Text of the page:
England’s decision to tax the American colonies in 1765 led to widespread protests. So heated did the protests become that several regiments of the King’s Regular Army soldiers were stationed in Boston in 1768, raising tensions further. The Boston Massacre of 1770 was a conflict between townspeople of Boston and Regular Army troops.
Following the Boston Tea Party in 1773, normal colonial government was suspended by British Parliament. In response, colonists formed their own independent government — the Provincial Congress — meeting during 1774 in Cambridge and in Concord. The Congress advised Massachusetts towns to add special minute companies to their militia, ready to respond, armed, to alarms. The minute and militia companies together are referred to as Provincial troops.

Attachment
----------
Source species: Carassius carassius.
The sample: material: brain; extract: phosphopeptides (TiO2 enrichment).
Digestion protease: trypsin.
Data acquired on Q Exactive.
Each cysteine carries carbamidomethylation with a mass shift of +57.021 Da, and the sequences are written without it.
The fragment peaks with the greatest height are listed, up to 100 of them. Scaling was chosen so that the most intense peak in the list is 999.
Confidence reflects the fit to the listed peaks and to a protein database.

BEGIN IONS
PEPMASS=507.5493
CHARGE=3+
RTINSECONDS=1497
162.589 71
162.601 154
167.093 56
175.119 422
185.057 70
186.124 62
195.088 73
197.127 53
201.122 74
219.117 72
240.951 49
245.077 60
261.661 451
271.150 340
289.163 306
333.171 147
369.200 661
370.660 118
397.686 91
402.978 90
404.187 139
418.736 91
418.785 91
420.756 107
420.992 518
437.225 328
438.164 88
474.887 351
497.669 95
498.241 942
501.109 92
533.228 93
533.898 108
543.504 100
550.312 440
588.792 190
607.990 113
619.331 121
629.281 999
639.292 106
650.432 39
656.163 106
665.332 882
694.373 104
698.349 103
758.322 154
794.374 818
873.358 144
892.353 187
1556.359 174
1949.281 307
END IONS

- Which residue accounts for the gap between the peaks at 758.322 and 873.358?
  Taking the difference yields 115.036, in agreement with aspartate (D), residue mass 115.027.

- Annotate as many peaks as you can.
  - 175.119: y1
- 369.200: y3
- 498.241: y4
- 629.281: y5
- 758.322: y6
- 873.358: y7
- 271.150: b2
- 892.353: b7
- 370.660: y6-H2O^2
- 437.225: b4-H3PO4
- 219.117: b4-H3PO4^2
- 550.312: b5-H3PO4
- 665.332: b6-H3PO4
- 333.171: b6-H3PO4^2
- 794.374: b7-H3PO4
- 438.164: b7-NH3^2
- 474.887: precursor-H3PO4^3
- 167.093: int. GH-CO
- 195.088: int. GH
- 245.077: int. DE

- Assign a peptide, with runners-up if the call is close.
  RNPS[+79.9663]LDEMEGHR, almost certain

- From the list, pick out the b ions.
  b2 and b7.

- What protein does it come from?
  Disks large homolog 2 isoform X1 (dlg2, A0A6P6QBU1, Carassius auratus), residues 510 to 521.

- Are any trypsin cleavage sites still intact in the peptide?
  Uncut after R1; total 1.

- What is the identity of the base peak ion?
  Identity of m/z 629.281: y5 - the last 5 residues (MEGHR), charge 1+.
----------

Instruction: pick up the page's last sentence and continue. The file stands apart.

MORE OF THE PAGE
Read an Account of The Boston Massacre as reported in The Boston Gazette and Country Journal in its edition of Monday, March 12, 1770.
Listen to Concord Museum Curator David Wood as he shares the story of a letter sent by Jonathan Hosmer from Concord nine days before his son was killed at the North Bridge.
Read Paul Revere’s narrative of his actions the night of April 18th and the morning of the 19th, from the Collection of Massachusetts Historical Society.